The Islamic World Versus the Islamic State
The new U.N. High Commissioner for Human Rights has been calling for an intellectual war against the Islamic State. After the group's latest gruesome execution, it looks like he's finally going to get it.
The war against the Islamic State, and the brand of extremist violence it exemplifies, won't be won or lost on the battlefield. Defeating the group, U.N. High Commissioner for Human Rights Zeid Ra'ad Al Hussein said Thursday, will instead first require debunking the ideological propaganda the group spews to justify its killing.
The war against the Islamic State, and the brand of extremist violence it exemplifies, won’t be won or lost on the battlefield. Defeating the group, U.N. High Commissioner for Human Rights Zeid Ra’ad Al Hussein said Thursday, will instead first require debunking the ideological propaganda the group spews to justify its killing.
Speaking at the U.S. Holocaust Memorial Museum, Hussein lamented the brutal murder of his Jordanian countryman, Moaz al-Kasasbeh, who was burned alive by the Islamic State in a video made public earlier this week. “Just bombing them or choking off their finances has clearly not worked, for these groups have only proliferated and grown in strength,” he said. That meant the fight against the group required “the addition of a different sort of battle-line one waged principally by Muslim leaders and Muslim countries and based on ideas — on a reassertion of traditional Islam in the everyday narrative of Muslims.”
That won’t be easy. Even though the pilot’s burning sparked revulsion and fury across the world, the group still has its defenders. The radical British cleric Anjem Choudary defended the Islamic State’s method of killing the pilot in an interview on NewsmaxTV, claiming it was justified because of the women and children killed by bombing campaigns. “In defensive jihad,” he said, “whatever the Muslims can do within the realms of the acceptable behavior, they are doing. And part of that is terrorizing the enemy.” And an Islamic State admirer on Twitter reportedly wrote, “To any pilot participating in the crusader coalition against the holy warriors — know that your plane might fall in the next mission. Sleep well!”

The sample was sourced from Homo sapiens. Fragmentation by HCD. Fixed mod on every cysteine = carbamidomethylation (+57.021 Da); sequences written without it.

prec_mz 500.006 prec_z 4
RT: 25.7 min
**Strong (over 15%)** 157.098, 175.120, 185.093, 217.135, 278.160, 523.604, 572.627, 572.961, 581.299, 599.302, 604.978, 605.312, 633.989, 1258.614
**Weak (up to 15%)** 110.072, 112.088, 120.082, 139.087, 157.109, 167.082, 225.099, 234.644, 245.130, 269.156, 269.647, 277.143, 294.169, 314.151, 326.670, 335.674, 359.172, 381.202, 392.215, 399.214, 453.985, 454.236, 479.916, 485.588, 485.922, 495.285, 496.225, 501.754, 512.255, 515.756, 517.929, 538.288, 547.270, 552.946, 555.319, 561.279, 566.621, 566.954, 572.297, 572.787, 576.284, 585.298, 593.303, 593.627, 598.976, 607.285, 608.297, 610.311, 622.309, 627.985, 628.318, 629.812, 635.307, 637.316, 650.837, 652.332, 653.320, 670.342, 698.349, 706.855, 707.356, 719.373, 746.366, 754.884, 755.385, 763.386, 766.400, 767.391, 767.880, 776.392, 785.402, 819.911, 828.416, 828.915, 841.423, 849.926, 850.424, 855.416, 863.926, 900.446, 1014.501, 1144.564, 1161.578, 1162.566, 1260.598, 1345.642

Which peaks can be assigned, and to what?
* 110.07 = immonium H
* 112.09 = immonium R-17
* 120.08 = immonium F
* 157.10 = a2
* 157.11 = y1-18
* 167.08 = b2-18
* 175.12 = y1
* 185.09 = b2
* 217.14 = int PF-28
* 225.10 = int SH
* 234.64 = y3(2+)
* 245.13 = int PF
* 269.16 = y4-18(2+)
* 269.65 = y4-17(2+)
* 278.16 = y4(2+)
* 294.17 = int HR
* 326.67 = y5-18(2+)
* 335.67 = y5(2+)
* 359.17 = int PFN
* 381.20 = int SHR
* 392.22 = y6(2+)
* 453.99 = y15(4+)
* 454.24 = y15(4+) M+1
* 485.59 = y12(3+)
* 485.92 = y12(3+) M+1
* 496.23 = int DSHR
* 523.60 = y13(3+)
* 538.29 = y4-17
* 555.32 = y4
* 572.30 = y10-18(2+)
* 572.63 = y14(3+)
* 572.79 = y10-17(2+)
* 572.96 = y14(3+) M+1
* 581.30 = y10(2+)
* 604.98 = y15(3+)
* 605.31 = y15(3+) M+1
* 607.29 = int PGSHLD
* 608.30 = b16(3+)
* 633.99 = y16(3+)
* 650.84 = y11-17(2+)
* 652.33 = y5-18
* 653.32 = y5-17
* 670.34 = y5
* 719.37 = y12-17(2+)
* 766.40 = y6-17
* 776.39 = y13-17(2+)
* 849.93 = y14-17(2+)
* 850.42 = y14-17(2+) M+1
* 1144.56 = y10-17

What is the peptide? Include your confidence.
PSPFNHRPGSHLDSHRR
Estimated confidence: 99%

Hussein, who became the first Arab and Muslim to lead the Office of the High Commissioner for Human Rights when he assumed the role in September, has long been critical of the military-first approach that the United States and governments and international bodies have favored in combatting the Islamic States.
Instead, he’s been pushing for a war of ideas against the group, something that he believes has already started. Last September, in a letter translated into 10 languages, more than 120 Muslim scholars “discredited the cruel, harsh, ideology promoted by the leader of the Takfiris [Muslims who accuse other Muslims of apostasy] in Iraq, Abu Bakr al-Baghdadi. This is a hopeful beginning and deserves support,” he said during his address Thursday at the Holocaust museum, a powerful setting for a speech by a Muslim condemning atrocities ostensibly carried out in the name of his own religion.
It’s not a new argument for Hussein, but in the wake of this week’s gruesome killing he’s been gaining an array of new allies who have lashed out at the Islamic State’s claim that burning the Jordanian pilot was within the bounds of sharia law.
“Burning is an abominable crime rejected by Islamic law regardless of its causes,” tweeted Saudi cleric Salman al-Odah, according to Reuters. “It is rejected whether it falls on an individual or a group or a people. Only God tortures by fire.” Sheikh Hussein bin Shu’ayb, head of the religious affairs department in southern Yemen, told the news service, “The Prophet, peace be upon him, advised against burning people with fire.” The Grand Sheikh of Egypt’s Al-Azhar university, Ahmed al-Tayeb, expressed disgust with the act and said its perpetrators deserved to be “killed, crucified or to have their limbs amputated.”
Hussein is a realist who knows that the fight against the Islamic state — and whatever will come along to replace it — is going to be longer than any bombing campaign.
“Years of tyranny, inequalities, fear, and bad governance are what contribute to the expansion of extremist ideas and violence,” he said in his speech on Thursday. “Few of these crises have erupted without warning.” And quashing extremism before it grows into the next terrorist threat means discrediting the ideas that are used to justify violence before they can take hold.
To that end, Hussein’s best ally in purging extremist ideologies like that espoused by the Islamic State, might be the Islamic State itself.
KHALIL MAZRAAWI/AFP/Getty Images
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